Does Your Salon Offer Fries with That? (part 3)
When it comes to choosing a brand for your salon, it's the brand strategy that’s should be amongst the most important considerations.
Just as location is the most important consideration when buying real estate, strategy is when considering to introduce a brand. That's because the brand strategy is evidence of an ongoing plan for growth and indicative of the commitment and the capability of the distributor to help you sell their products successfully.
Don’t be fooled by the opening order. A lot of effort is made to make an opening order attractive to a retailer and there’s good reason for it. But if it’s a long-term relationship you want and need then you need to confident that it's achievable and a review of the upcoming 12-month brand strategy is a good place to start.
New Product Launches
Print and Digital Advertising
The last thing you need is to put a whole lot of effort into a brand only to find 12 months later that it’s now being sold by all your competitors. So, before signing on you need to review the distribution strategy for the brand under consideration.
What are the account criteria?
Who makes the final decision?
Where is the brand being sold? (distribution network and types of retailers)
What geographical rules apply to stockists?
Is there a minimum turnover requirement?
How a brand remunerates its sales team can have a significant effect on how they behave and the level of support you can expect as a stockist. If salary is based purely on commission or sales turnover, then it’s likely to encourage aggressive sales tactics, returns may not be processed, and stock can build up and start ageing. By the time its discovered, that sales representative may have moved on, leaving a situation that could ruin your business.
Any brand worth its salt will be asking its sales force to submit sales targets for each account. It’s therefore in your best interest to find out what has been estimated for your salon, so you have the opportunity to influence that decision and ensure you have the tools necessary to achieve it.
Here are some key considerations to help with your decision making:
Point of sale and display material supplied along with the opening order.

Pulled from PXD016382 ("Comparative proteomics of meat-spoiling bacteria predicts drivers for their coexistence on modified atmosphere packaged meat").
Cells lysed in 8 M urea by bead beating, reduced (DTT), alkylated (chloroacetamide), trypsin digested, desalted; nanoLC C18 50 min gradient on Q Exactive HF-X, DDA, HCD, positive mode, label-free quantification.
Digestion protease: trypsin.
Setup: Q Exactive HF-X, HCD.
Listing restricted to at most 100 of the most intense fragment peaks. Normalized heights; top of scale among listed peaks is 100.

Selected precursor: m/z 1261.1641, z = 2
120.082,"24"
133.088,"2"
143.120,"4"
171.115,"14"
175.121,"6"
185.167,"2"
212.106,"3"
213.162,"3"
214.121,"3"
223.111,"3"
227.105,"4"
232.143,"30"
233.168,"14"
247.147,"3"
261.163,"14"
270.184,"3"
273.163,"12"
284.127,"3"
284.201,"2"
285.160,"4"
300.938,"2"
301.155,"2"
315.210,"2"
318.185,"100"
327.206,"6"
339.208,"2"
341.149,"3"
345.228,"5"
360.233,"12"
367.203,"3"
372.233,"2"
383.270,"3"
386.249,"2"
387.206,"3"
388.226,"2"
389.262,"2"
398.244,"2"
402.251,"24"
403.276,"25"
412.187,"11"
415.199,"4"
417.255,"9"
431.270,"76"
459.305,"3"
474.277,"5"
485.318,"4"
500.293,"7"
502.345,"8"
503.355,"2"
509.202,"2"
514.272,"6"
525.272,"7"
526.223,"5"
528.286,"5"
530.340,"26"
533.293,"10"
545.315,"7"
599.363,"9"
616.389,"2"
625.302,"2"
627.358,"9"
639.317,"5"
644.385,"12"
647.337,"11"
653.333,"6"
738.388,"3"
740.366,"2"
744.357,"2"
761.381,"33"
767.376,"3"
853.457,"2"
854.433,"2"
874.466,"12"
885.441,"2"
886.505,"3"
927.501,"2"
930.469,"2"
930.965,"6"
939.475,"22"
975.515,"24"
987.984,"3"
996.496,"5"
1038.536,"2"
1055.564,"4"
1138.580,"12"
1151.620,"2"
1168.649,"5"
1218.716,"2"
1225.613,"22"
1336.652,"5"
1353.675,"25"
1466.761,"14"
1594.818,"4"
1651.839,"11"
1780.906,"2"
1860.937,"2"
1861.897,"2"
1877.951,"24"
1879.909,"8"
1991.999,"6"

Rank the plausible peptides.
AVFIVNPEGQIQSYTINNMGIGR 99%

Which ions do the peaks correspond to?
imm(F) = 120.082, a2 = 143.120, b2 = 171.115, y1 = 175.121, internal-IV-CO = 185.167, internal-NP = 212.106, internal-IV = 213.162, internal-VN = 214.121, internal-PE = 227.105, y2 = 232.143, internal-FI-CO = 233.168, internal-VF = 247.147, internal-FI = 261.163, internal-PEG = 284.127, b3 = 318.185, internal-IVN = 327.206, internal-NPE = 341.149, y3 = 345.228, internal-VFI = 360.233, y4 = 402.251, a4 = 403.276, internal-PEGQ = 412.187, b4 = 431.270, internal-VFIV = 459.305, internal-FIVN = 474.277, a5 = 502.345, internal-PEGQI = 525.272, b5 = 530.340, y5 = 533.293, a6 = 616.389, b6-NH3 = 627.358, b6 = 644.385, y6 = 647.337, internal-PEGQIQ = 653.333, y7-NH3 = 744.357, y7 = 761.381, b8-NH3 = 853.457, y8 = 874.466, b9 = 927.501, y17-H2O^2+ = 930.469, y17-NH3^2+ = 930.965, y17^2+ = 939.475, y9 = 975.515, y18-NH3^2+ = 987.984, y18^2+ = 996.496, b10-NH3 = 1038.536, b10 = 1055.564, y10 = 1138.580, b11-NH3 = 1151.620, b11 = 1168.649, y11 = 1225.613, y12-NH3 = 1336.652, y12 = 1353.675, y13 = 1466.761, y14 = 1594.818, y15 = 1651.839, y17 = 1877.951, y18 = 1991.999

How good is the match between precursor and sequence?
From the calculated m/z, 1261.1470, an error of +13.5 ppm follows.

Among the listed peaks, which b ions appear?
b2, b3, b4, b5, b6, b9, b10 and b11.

How and when will product training, sales education be provided.
Advice and tools relating to inventory management and ordering procedures.
In the case where a new brand is to replace an existing one, you may consider making help to clear the discontinued stock as a condition. They may agree to purchase what remains of the competitors’ stock or a mark down subsidy to help clear it.
For Salon Owners the advice is to:
Make informed decisions.
Choose your brands carefully and think about long-term benefit. Independent advice can be valuable before your final decision.
Consider price positions and level of exclusivity.
Don’t be afraid to ask questions.
Set mutually agreed and realistic minimum retail turnover targets for 3 and 6 months as the trigger to end the arrangement.
Have an exit strategy if it fails.
Negotiate return of aged stock/ mark-down subsidy of slow sellers.
If possible, appoint a member if the team as the champion to oversee this part of your business and rewards them for it.
Integrate retail products into your CRM.
Identify competitors doing well and find out why.
Implement structured and recorded consultations with your CRM.
For Suppliers the advice is to:
Provide the knowledge and skills needed to sell your products successfully.
Equip the salon with sales tools to help introduce products quickly and sales techniques that avoid damaging their relationship with clients.
Offer product merchandising, display and marketing materials that have been designed to facilitate and encourage self-selection.
Demonstrate genuine commitment to building long-term relationships and try to understand the salon and the people who work there as well as their clients.
Be consistent with decision making.
Keep salons informed without over communicating.
Offer sales incentives/promotions.
Recognise and reward success.
The client is a hair salon and the case involved one of Australia’s biggest salon suppliers and one of their high-profile brands. Apart from delivering the stock, very little was done to help this salon achieve sales success. Even after bringing these issues to their attention along with practical suggestions the supplier took no action or failed to reply.
The opening order was delivered without any retail price information, this took 2 weeks to arrive.
The salon owner was given no meaningful face-to-face education on product and felt inadequate to present and explain products and their benefit to customers.
Christmas gift sets were well received but were supplied without any POS ticketing or advice regarding the best way to display and promote them.
There was no discussion about potential sales results or best approach for managing inventory.
No guidelines were provided to enable the salon to implement marketing activity that would satisfy the brand communication requirements.
The display unit delivered with stock was well-made and eye catching. But without any ticketing or means to show a product description/price, the consumer is left to guess if it’s affordable and staff are left to fumble about looking for a price list which will diminishes their confidence even further.
Design of product merchandising and display must be retailer and consumer friendly
A ‘plan-o-gram’ that specifies the exact position of every product makes it easier to identify best sellers, reduces the time taken to prepare a replenishment order, encourages consistent brand presentation across the market and helps clients choose the right product for them.
Having a description and retail price clearly displayed encourages self-selection and prevents consumer embarrassment about affordability.
Including current marketing visuals and product information improves brand recognition and awareness.